It’s a corner of the world where East meets West and the cultural wealth of China coincides with the order and affluence left over from British administration. In its official capacity, it’s the Hong Kong Special Administrative Region of the People’s Republic of China, an address that’s as formal as it is a mouthful. But there is poetry here, too—the Cantonese Heūng Góng translates to Fragrant Harbour, a name promising opportunity and adventure in equal measure.
Towards the end of 2014, the Hong Kong Stock Exchange (HKEx) embarked on one such adventure, connecting with the Shanghai exchange and launching the Shanghai-Hong Kong Stock Connect. It allows investors to trade specific shares across the Hong Kong and China border. Now, almost six months on, Stock Connect has attracted A share trading from around the world, while HKEx reported record-breaking figures for 2015.
Stephanie Marelle, head of Hong Kong at BNP Paribas Securities Services, points out that these are still two very different markets, and challenges are unavoidable.
HKEx accepts that the culture difference was a significant issue to overcome, saying: “We had to find a way to connect the markets while respecting the differences between the current regulatory regimes in the mainland and Hong Kong. We also had to find solutions to the challenges of aligning two very different markets. The programme is based, generally, on home market rules.”
While Stock Connect had a good dialogue with regulatory bodies, Marelle says that, when trading northbound, BNP Paribas clients were still faced with problems, specifically in pre-trade controls.
She says: “The ownership of each stock needs to be identified, requiring pre-delivery to a broker the day before execution to allow for central checking.”
“Through these challenges the clients were potentially faced with counterparty, strategy and timing risks as well as issues of matching this process to their existing internal compliance and systems.”
Just a month after the launch of Stock Connect, BNP Paribas launched its solution to support UCITS investing in A shares through the programme. It integrates BNP Paribas’s securities services and registered broker businesses and means that assets will stay in custody with BNP Paribas, and that no additional securities would be delivered, as opposed to using the qualified foreign institutional investor (QFII) and renminbi QFII (RQFII), which is restricted by the quota allocation system.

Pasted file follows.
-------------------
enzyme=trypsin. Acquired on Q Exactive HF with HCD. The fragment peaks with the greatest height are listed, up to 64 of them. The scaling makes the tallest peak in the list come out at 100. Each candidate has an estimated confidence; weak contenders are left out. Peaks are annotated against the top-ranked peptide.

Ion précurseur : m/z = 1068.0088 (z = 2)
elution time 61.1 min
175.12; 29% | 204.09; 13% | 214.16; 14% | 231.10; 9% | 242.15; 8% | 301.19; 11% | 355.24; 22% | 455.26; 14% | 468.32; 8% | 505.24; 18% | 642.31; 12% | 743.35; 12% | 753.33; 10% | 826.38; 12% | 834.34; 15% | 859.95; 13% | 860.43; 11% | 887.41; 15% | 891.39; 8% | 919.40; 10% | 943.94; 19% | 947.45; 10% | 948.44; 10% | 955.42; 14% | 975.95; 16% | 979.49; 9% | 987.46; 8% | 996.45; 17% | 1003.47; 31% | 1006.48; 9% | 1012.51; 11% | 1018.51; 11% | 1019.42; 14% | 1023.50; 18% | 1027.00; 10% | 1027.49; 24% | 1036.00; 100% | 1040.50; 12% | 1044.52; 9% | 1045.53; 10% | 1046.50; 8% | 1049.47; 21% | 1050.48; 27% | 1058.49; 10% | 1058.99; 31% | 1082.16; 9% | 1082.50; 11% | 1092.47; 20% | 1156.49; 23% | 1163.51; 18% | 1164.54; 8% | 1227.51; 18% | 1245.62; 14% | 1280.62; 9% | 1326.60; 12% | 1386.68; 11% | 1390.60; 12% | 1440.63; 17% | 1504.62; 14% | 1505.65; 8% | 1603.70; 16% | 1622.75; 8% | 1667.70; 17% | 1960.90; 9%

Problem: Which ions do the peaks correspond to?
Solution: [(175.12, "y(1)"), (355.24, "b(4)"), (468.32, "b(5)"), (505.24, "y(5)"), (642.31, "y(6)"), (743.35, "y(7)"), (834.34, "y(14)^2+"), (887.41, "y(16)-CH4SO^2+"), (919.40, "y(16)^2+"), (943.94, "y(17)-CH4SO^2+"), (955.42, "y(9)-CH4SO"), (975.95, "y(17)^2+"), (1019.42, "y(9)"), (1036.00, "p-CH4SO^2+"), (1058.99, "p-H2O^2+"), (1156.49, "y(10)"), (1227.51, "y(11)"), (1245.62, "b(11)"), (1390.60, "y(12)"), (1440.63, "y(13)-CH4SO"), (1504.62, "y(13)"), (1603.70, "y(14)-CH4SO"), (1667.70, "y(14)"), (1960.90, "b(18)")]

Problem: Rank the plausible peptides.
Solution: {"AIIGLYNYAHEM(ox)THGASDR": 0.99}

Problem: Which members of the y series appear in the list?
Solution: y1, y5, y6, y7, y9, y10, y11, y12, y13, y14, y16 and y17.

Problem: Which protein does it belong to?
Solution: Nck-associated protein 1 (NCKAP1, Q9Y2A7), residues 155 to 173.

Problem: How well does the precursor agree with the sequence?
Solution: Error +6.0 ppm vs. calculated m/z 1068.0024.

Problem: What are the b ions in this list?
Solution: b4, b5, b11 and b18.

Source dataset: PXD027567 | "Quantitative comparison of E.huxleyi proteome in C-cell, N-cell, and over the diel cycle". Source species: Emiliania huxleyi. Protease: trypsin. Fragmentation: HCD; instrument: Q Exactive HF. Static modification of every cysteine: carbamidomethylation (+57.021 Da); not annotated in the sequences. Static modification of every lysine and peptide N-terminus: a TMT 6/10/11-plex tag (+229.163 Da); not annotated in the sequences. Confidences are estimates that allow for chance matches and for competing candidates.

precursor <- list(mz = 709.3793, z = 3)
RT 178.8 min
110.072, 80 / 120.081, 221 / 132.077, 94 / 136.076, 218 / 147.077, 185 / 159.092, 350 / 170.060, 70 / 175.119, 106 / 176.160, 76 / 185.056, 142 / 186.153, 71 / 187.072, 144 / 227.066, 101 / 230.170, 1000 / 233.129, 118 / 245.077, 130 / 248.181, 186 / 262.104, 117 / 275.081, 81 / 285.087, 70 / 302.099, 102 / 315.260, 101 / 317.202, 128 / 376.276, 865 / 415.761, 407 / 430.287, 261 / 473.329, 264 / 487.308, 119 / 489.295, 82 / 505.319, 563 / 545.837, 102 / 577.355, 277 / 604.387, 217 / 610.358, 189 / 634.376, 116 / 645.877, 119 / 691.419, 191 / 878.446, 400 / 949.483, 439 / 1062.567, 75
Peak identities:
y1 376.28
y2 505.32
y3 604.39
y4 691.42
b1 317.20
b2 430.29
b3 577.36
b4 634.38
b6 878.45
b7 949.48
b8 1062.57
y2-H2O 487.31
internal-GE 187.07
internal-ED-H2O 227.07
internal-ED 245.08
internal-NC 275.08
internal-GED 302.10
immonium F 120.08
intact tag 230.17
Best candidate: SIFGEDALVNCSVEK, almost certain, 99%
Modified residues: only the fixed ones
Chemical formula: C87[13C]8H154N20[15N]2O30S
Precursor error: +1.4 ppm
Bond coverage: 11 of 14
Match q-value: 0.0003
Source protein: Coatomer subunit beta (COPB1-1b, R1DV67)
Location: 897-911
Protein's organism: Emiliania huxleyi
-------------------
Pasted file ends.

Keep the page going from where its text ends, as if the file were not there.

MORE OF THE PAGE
Crucially, it will remove the need for transferring shares so far in advance.
“Clients do not need to bear additional operational or infrastructure costs and this is a real benefit that they are able to realise now,” said Merelle. “Stock Connect provides a viable, additional alternative to RQFII and QFII quotas and further opens up access to this exciting market for more investors. In time, accessibility will create a greater level playing field for investors as further developments to Stock Connect are rolled out.”
“As it all happens within our books, the trade now looks like delivery-versus-payment in a seamless manner.”
In the five months since Stock Connect launched, various institutions have implemented similar solutions to smooth over the lumps and bumps in the system, and the consensus seems to be that, as a whole, it’s been a success, both for investors and for Hong Kong as a financial centre.
A spokesperson for HKEx commented: “The arrangement enables Hong Kong to maintain a free-market economy that is based on capitalist principles and open to all. Hong Kong also has a large pool of financial-services professionals who have a wealth of combined experience working with companies from mainland China, mainland markets and the mainland’s rules and regulations.”
“Hong Kong is therefore an ideal point of access because of its strong ties with international investors as well as the mainland and its markets.”
Meanwhile, the project is still developing, and Hong Kong is strengthening its position as a major point of entry to the mainland Chinese market. As the first of its kind, success in Stock Connect could pave the way for other similar agreements. Already, HKEx is working on a model with the Shenzhen Stock Exchange.
“We expect the next step for cross-border trading after Shenzhen to be the licensing of derivative futures, which we hope can happen this year,” said HKEx.
“In addition, we have said from the beginning that the connect concept can be extended to other asset classes such as fixed income and commodities.”
As the renminbi continues to rise as a global currency, and gateways open up for overseas investors to get a look in to China, there is an air of optimism around the Stock Connect model, and the future of Hong Kong looks to be getting ever brighter.
Merelle says: “Hong Kong can be proud of what it has achieved in rolling out Stock Connect.”
“There has been some criticism on the level of take up but this should be put into context of the unique cross border trading solution, the differences in trading rules of both exchanges and the ambition for Hong Kong as the gateway to the internationalisation of the RMB.”
Ultimately, she says, what has been important, and will continue to be, is the cooperation between financial firms and their regulators, and the shared desire to build an investment environment that’s competitive and attractive to the global marketplace.
“As Stock Connect developments are rolled out, this will further enhance the market’s appeal and competitiveness through providing more options to participants. So far, the developments that the regulator has communicated to date are all sensible and would add to the initiative.”